Table of Contents IP
ICMP is a standard protocol with STD number 5 which also includes IP (see Internet Protocol (IP)) and IGMP (see Internet Group Management Protocol (IGMP)). Its status is required. It is described in RFC 792 with updates in RFC 950. It is part of STD 5 which also includes IP (see Internet Protocol (IP)).
Path MTU Discovery is a draft standard protocol with a status of elective. It is described in RFC 1191.
ICMP Router Discovery is a proposed standard protocol with a status of elective. It is described in RFC 1256.
When a router or a destination host must inform the source host about errors in datagram processing, it uses the Internet Control Message Protocol (ICMP). ICMP can be characterized as follows:
ICMP messages are described in RFC 792 and RFC 950, belong to STD 5 and are mandatory.
ICMP messages are sent in IP datagrams. The IP header will always have a
Protocol number of 1, indicating ICMP and a type of service of zero (routine).
The IP data field will contain the actual ICMP message in the format shown in
Figure - ICMP Message Format.
Figure: ICMP Message Format
Each of the messages is explained below.
See Echo (8) and Echo Reply (0).
If this message is received from an intermediate router, it means that the router regards the destination IP address as unreachable.
If this message is received from the destination host, it means that the protocol specified in the protocol number field of the original datagram is not active, or that protocol is not active on this host or if the specified port is inactive (see User Datagram Protocol (UDP) for an introduction to the port concept).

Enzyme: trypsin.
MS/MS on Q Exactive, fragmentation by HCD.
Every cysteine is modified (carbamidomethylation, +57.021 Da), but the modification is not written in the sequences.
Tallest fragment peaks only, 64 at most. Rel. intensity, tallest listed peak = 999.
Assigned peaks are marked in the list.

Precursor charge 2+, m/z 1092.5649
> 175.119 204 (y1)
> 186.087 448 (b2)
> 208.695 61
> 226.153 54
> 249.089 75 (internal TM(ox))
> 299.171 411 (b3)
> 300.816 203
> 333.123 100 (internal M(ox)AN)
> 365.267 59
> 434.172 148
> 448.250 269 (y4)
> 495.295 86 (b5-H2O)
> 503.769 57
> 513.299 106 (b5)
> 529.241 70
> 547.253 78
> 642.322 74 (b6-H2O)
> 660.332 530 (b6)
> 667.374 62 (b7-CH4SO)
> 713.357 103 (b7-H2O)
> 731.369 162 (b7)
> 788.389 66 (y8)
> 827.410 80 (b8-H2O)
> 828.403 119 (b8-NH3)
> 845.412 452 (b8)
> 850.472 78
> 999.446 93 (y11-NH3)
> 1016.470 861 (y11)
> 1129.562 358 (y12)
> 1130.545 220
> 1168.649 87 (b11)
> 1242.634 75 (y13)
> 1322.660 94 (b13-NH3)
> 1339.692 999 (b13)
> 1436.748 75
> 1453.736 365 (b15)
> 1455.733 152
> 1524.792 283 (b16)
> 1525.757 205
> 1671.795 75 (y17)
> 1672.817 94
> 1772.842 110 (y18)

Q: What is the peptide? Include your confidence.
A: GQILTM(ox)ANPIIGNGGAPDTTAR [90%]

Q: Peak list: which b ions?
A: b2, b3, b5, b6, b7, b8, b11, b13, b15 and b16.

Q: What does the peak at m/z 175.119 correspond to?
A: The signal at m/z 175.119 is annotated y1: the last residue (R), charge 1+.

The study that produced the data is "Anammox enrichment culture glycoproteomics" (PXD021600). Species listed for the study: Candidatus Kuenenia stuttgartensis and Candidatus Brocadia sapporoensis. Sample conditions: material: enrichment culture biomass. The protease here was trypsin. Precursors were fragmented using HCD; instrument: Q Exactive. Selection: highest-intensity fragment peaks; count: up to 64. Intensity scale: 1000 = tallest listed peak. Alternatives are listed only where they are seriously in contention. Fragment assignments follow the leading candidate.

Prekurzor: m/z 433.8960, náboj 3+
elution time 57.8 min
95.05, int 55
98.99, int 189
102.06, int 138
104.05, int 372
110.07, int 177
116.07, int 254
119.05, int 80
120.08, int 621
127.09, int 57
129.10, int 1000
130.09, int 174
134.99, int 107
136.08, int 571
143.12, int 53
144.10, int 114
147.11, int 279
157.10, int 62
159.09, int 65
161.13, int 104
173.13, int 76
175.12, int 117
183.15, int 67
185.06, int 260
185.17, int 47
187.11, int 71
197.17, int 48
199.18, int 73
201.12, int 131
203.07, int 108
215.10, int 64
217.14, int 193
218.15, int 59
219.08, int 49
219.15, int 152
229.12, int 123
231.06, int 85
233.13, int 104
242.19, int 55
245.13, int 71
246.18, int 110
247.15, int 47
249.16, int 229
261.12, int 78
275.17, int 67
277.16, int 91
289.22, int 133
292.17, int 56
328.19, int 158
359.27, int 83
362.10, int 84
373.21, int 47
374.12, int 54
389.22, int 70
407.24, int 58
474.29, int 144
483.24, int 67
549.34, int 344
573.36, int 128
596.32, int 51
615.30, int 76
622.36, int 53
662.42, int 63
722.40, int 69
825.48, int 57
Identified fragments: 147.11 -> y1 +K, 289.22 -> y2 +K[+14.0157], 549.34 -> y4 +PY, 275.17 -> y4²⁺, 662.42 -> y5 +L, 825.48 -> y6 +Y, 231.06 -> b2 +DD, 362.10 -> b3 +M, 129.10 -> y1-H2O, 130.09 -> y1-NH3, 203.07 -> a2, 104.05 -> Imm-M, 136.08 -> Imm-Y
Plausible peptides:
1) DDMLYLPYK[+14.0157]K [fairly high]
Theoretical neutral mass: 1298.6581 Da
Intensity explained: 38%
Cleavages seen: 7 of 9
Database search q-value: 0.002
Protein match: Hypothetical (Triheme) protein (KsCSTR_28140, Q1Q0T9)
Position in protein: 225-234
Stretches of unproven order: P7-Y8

The ICMP header code field will have one of the following values:
If a router implements the Path MTU Discovery protocol, the format of the
Destination unreachable message is changed for code 4 to include the MTU of the
link which could not accept the datagram.
Figure: ICMP Fragmentation Required with Link MTU
If this message is received from an intermediate router, it means that the router does not have the buffer space needed to queue the datagrams for output to the next network.
If this message is received from the destination host, it means that the incoming datagrams are arriving too quickly to be processed.
The ICMP header code field is always zero.
If this message is received from an intermediate router, it means that the host should send future datagrams for the network to the router whose IP address is given in the ICMP message. This preferred router will always be on the same subnet as the host which sent the datagram and the router which returned the IP datagram. The router will forward the datagram to its next hop destination. If the router IP address matches the source IP address in the original datagram header it indicates a routing loop. This ICMP will not be sent if the IP datagram contains a source route.